Its interesting to me, because if we need to find new readers of crime, we need to get them started somewhere, and I'll be damned if I can figure out where that might be. Do we just throw copies of Mr Majestyk at teens?

Or is there a way to wean these guys up to discover the sheer fucking joy that can come with a well written crime novel? Is there a bridge?

Not that I expect answers, but it has been intriguing me the past week.

au revoir



Sandra Ruttan said...

I think Laura Lippman's To The Power of Three is great for teens, although I'm not sure how boys would take it. Face it, at thirteen you know about sex, you know about a lot of stuff. My niece is 12 but she's been watching CSI and shows like... oh, damn, what's the soapy evening show where everyone screws everyone else? Can't remember because I don't watch much tv. The OC or something. You look at the video games these kids play and the movies they watch and the tv shows, really, a lot of crime fiction isn't that disturbing. I might suggest steering clear of hardboiled stuff initially, but otherwise there's plenty of good stuff out there I'd recommend to teens.

Vincent said...

Russel, I reckon you've identified a gap in the market there. There are plenty of kids books out there dealing with 'real life issues', which leads into whatever the literary equivalent of Eastenders is, light-hearted relationship books which lead into chick-lit and tons of fantasy, but absolutely no books aimed at the 8-13 year old market that feature your contemporary serial killer.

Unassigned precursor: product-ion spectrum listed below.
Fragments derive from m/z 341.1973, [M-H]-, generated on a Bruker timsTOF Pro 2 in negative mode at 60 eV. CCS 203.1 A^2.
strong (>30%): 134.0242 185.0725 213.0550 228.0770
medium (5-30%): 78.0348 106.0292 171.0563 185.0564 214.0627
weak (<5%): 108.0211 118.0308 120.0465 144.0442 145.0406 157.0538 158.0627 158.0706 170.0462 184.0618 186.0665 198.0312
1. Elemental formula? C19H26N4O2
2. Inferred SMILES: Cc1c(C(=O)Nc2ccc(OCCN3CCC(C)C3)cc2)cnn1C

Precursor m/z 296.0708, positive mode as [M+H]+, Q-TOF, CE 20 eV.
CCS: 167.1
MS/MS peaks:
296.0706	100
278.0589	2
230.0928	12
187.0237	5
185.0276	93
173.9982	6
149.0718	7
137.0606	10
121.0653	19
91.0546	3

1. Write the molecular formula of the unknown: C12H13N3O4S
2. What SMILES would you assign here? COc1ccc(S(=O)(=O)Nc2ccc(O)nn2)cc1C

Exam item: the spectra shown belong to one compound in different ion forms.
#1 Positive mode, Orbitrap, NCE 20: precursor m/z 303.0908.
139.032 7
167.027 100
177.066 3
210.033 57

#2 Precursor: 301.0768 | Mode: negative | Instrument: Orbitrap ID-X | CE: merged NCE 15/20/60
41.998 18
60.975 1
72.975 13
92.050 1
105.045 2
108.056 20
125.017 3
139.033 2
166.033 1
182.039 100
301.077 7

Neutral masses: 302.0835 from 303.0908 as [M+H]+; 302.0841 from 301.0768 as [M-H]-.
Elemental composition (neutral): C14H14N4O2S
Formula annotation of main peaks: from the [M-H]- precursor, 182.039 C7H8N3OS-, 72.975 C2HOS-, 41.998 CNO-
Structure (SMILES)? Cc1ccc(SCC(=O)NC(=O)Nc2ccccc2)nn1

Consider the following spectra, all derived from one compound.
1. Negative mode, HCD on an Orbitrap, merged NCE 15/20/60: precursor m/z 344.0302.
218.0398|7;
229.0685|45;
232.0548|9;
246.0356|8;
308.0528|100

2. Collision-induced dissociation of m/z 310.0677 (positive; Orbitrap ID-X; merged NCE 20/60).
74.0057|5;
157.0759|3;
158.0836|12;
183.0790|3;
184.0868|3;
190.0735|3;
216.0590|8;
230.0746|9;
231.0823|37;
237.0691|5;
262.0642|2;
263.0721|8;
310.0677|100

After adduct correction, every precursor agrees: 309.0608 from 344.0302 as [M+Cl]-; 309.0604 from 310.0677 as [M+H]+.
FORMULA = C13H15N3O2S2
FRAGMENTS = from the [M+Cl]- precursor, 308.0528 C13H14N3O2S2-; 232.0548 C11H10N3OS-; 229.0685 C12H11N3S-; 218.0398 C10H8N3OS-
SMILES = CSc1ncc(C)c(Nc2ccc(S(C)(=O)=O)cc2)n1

At least not as far as I know. Perhaps one of the Nancy Drew novels did feature her tracking down a homicidal maniac.

Daniel Hatadi said...

Wasn't there a recent initiative in the UK called something like 'Quick Reads'? I seem to recall some big name crime authors contributing. Could be something there.

Me, I program poker machines for a living, so there's not a lot I can help you with there, aside from telling the kids to STAY AWAY from them.

Sandra Ruttan said...

Kevin Wignall is working on a YA book. Not sure the exact age it's targeted at, but that might be something to watch for.

Steven said...

Hey, my Bronx novel coming out next year should be just the thing - there's even a thirteen year old in it. Of course, it might be a bit hardboiled for some.

How about the guy from South Africa - Mccall Smith. Nothing offensive in his stories...

Ray said...

You know what I was reading when I was 12? Shaun Hutson. Sex and gratuitous violence. People wearing other people's faces as a matter of course. Gunrunners buried alive with their lips and eyes sewn shut. All that, and A Clockwork Orange. I don't know about YA stuff, but to be honest, the only thing that I should've been steered away from was bad writing.

Course, then I wouldn't have read Hutson.

Stuart MacBride said...